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TILLAGE RESOURCE: Extension specialists from the University of Minnesota and North Dakota State University collaborated and produced a comprehensive guide for farmers interested in learning more about various tillage practices.

U-M, NDSU collaborate on Upper Midwest Tillage Guide

The 40-page book covers everything from soil impact to equipment to economics.

 From the tillage beliefs of the English agriculturalist Jethro Tull to the fuel savings documented in Midwest research, expect to learn a touch of history and some solid take-home information in the Upper Midwest Tillage Guide published by the University of Minnesota.

Authors Aaron Daigh, a North Dakota State University soil scientist, and Jodi DeJong-Hughes, a regional U-M Extension educator, started working on the guide in 2015. The two land-grant researchers often share research tillage plots, so it made sense to collaborate on the publication.


A Soil Tillage Intensity Rating (STIR) value of 10 or less is required to qualify for Natural Resources Conservation Service no-till incentive programs. The STIR value is calculated using a computer model that predicts long-term average annual erosion by water and is based on crop management decisions applied in a field. The NRCS assigns a numerical value to each tillage operation. STIR values range from 0 to 200, with lower scores indicating less soil disturbance. Based on STIR values, most strip-till systems can be used to qualify for the NRCS conservation management and no-till incentive programs, according to Jodi DeJong-Hughes, U-M Extension educator. (Source: Jodi DeJong-Hughes)

 

The 40-page book begins with basics on soil tillage history and research in the first chapter and moves on to what farmers encounter today. The Upper Midwest Tillage Guide was supported, in part, by Minnesota farmers and their corn and soybean checkoff investments.

Chapter 2 describes tillage implements, what they do to the soil, and residue and ideal use.

“This is a good chapter for people who have always been using chisel plow and want to know about other implements available,” DeJong-Hughes says. Teachers, new agronomy consultants, Extension and government faculty also may find it helpful, she adds.

Chapter 3 discusses reducing tillage intensity and the benefits growers may see, such as increased soil structure, organic matter and reduced soil erosion.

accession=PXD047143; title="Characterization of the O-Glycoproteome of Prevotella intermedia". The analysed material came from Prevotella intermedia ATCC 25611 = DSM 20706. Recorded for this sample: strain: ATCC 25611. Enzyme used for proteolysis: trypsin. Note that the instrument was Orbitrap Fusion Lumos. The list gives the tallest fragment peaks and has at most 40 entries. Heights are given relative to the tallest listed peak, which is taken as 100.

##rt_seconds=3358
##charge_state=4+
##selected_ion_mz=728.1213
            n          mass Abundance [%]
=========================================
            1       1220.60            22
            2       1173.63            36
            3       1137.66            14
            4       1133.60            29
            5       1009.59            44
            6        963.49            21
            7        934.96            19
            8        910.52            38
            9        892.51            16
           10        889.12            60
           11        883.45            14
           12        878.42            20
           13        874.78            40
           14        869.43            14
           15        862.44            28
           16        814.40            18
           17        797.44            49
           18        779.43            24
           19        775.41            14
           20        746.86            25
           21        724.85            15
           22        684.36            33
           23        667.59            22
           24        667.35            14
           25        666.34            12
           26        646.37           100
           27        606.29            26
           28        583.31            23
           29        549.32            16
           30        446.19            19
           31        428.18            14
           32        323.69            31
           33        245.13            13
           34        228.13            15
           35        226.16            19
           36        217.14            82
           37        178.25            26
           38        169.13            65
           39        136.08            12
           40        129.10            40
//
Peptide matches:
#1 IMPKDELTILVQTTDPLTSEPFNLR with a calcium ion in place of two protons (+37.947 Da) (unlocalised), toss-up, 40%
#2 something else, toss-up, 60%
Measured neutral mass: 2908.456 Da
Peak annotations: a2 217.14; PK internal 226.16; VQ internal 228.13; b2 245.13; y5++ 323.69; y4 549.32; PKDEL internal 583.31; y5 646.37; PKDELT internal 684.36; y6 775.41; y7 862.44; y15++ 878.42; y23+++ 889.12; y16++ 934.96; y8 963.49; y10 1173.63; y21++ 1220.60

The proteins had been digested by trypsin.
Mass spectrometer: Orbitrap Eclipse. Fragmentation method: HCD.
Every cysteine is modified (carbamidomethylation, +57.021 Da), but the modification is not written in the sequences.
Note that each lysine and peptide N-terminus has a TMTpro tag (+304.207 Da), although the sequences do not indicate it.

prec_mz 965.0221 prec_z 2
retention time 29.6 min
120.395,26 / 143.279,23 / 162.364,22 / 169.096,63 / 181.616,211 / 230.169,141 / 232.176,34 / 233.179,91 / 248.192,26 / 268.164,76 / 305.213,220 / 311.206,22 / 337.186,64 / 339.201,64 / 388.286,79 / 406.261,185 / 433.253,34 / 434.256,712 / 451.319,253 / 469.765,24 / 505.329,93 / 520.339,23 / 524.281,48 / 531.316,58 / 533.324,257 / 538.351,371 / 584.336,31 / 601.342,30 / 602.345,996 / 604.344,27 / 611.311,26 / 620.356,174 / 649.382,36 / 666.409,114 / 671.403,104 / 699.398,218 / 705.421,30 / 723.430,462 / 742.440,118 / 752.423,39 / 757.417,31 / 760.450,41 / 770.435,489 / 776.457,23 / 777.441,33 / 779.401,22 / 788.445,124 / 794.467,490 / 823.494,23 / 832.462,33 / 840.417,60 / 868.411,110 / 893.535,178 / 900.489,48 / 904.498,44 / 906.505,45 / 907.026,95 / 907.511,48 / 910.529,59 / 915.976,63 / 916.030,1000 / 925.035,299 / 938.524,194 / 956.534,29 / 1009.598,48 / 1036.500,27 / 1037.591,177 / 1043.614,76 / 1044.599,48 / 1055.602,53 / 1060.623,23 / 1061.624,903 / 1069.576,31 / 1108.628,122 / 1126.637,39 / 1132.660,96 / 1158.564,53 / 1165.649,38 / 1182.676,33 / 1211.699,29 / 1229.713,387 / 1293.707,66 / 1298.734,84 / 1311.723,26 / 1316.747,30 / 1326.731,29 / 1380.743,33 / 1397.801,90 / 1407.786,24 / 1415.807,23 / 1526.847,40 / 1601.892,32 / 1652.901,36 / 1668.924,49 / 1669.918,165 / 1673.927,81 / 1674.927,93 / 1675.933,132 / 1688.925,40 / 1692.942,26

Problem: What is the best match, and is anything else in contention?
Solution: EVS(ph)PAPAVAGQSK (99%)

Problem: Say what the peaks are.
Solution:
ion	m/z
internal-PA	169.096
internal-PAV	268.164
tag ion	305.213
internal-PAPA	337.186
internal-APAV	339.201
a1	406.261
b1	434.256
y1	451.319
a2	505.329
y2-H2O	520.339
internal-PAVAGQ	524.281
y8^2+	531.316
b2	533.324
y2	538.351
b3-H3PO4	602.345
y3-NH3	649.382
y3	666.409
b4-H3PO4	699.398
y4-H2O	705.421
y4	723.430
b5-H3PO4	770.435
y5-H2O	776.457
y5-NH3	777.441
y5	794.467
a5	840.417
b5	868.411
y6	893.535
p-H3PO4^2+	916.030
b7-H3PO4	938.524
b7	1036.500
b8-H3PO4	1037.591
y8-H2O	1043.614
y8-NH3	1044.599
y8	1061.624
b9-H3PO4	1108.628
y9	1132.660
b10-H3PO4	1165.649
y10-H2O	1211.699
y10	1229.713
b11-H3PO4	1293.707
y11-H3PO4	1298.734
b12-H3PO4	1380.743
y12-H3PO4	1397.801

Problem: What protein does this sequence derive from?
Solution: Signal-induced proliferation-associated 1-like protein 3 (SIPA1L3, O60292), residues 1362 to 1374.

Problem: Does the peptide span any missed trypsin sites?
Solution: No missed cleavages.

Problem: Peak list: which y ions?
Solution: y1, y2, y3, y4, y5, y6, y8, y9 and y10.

Research offers information on various tillage systems in the Upper Midwest Tillage Guide from U-M and North Dakota State University. Here, research from 2015 shows the average soil temperatures taken from thaw to crop canopy closure to a depth of 2 inches below in four tillage systems near Wahpeton, N.D., and Fergus Falls, Minn. (Source: Jodi DeJong-Hughes)

“Changing tillage means a change to the system, from weed management to soil fertility,” DeJong-Hughes says.

Chapter 4 covers research conducted on crop yields and the costs of various tillage systems.

“This chapter would be of most interest to farmers,” DeJong-Hughes says. “They can look at how much equipment costs per acre and the fuel used per acre, for example.
Here are data comparing four tillage practices and their fuel use and equipment costs. Information such as this is available in the Upper Midwest Tillage Guide. (Source: Jodi DeJong-Hughes)

DeJong-Hughes adds that there is not one tillage management system that will work for every field. Factors such as soil moisture and physical characteristics, slope, and crop rotation play a vital role when deciding which implement is best for each field.

“Managed properly, the beneficial aspects of maintaining high levels of crop residue with reduced-tillage systems outweigh the few negative aspects,” she says. “Look at your specific situation to decide what is right for you. In the end, reducing your tillage is key to the long-term productivity of your soil.”

Click on Upper Midwest Tillage Guide to read the book online.

 

 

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